Measuring the hidden costs of OER

Open educational resources hold the promise of providing districts with ‘free’ curriculum, but in reality, they can cost districts in four different ways

Open educational resources (OER) have been promoted as a solution to the rising costs and scalability needs in education. The idea that free content can solve curriculum needs and decrease costs is very appealing. In looking to OER as a potential solution, it is helpful to consider—beyond the “free” price tag—the actual cost of implementing a comprehensive OER program. Districts need to look at the implementation, management, and ongoing costs associated with OER.

Is OER the right fit?
There are key questions instructional leaders need to ask to see if OER is the right fit for their district. Often there is a vision for the content, whether it’s a lesson plan, unit, or entire curriculum. OER is created by nonprofits, organizations, and even individuals who have many purposes in mind as they contribute to education. After considering the purpose and motivation of the designers, educators should ask some additional questions:

  • What costs did the creator take on? Who paid those costs?
  • Is the OER high-quality and research-based?
  • What educational expertise does the designer have?
  • Is the OER designed using best-practice strategies? Is the content engaging?
  • If the OERs include advertisements, are these acceptable and in accordance with district policy?
  • Will the material be reliably updated and maintained?
  • Will the website be there in a year? Do the creators have enough funding to continue?

If OER seems like the right fit, the next big question to consider is this: What are the total costs of implementing and maintaining OER over time? These costs fall into four categories.

1. Finding and evaluating resources

Who will search, vet, modify, align, and maintain your district’s OER? You need a plan for how your staff will find OER to meet the needs of all students, how the resources will be updated, and to ensure that links students must access to complete lessons are working at all times. You’ll also need to develop district-based criteria to evaluate OER. Essential considerations here are:

  • Student safety: Does the OER site allow for inappropriate content or does it protect students from such content? Are there any links that take students to sites that are inappropriate?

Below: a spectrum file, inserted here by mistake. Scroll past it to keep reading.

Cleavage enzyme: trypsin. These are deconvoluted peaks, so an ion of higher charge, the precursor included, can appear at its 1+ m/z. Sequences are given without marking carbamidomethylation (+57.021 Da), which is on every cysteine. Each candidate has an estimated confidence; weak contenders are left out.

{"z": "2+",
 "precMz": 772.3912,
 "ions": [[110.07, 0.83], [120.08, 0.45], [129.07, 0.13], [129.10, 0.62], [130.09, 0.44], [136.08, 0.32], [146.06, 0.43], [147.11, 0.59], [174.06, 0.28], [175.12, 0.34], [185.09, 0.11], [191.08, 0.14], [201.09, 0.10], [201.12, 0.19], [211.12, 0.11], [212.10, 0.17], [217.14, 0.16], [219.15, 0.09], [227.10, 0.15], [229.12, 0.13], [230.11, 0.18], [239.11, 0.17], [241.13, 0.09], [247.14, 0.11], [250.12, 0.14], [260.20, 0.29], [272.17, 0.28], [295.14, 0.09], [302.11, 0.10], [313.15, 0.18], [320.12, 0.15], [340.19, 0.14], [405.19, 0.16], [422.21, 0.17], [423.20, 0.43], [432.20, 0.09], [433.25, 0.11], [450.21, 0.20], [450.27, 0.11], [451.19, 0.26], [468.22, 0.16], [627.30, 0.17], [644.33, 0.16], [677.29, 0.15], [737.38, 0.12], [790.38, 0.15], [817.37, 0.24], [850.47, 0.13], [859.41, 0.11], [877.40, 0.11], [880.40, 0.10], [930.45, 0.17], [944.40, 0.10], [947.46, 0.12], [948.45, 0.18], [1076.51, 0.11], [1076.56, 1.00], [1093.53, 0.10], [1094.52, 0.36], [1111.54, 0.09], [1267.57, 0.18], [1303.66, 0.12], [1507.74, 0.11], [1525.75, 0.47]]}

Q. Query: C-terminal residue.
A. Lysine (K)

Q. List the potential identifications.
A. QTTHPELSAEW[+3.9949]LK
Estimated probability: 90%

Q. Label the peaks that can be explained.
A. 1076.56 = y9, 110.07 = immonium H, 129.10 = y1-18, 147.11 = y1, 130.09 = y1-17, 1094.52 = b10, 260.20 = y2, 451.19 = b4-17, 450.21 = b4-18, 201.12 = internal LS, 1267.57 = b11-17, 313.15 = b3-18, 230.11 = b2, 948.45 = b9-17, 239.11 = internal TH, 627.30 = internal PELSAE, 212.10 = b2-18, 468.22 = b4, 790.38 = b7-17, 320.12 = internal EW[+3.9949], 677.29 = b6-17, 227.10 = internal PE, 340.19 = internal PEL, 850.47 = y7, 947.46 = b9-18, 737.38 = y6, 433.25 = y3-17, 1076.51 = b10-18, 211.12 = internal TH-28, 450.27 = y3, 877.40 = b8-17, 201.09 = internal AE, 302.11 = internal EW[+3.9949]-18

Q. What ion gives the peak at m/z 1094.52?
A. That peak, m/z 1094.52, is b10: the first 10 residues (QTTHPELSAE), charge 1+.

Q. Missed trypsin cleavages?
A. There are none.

• Diverse learners: Does the OER have strategies to support diverse learners?
  • Differentiation and personalization: Are there materials that support personalized learning? Do the materials offer a systematic progression?
  • Standards alignment/gap analysis: Does the OER offer comprehensive alignment to frameworks? What framework will guide the OER curation? Who will create materials for any gaps?
  • Measuring progress: How can teachers measure their students’ progress toward mastery with the OER?

Answering these questions will help districts develop a comprehensive plan and rubric to assess their needs.

2. Organization and maintenance

Once the OER has been through the vetting process, you’ll need to enable teachers to organize and search on their own. Will the OER be hosted on an existing platform? What keyword tagging will make the material findable for teachers: topic, grade level, standard? You’ll need an ongoing maintenance program to evaluate OER performance, modifications, and updates. Regular audits will help districts weed out underperforming OER.

3. Professional development

As with any districtwide implementation, professional development is vital. Making time for and paying for professional development is already a challenge for many schools and districts, so this extra teacher training is a significant hidden cost. Teachers will need training on how to access OER, understand any copyright restrictions, and modify and use it. If teachers will be curating new OER, they will need to be trained on the district criteria. Additionally, you’ll need a plan for teacher feedback and evaluation of the OER.

4. Operational costs

If the OER is digital, you’ll need to consider the cost for any required printing, binding, and copying of materials. Not all students have online access and may need a printed version of the material. How, when, and where will this be done? What are the costs associated with this?

A strategic implementation process starts with a detailed evaluation of costs, both in money and time. While OER offers some tremendous advantages, it is not entirely free. If your district is considering a comprehensive OER program, be sure to plan for all costs and inform stakeholders of ongoing curation, maintenance, and training associated with the implementation.

At the end of the day, the resources educators use in classrooms and the instruction they provide should all be focused on producing the best possible student outcomes. Just because OER is free doesn’t mean it is equal. Everyone who serves educators, including philanthropists, nonprofits, investors, technologists, and governments must unite around the common goal of doing the very best we can for our students.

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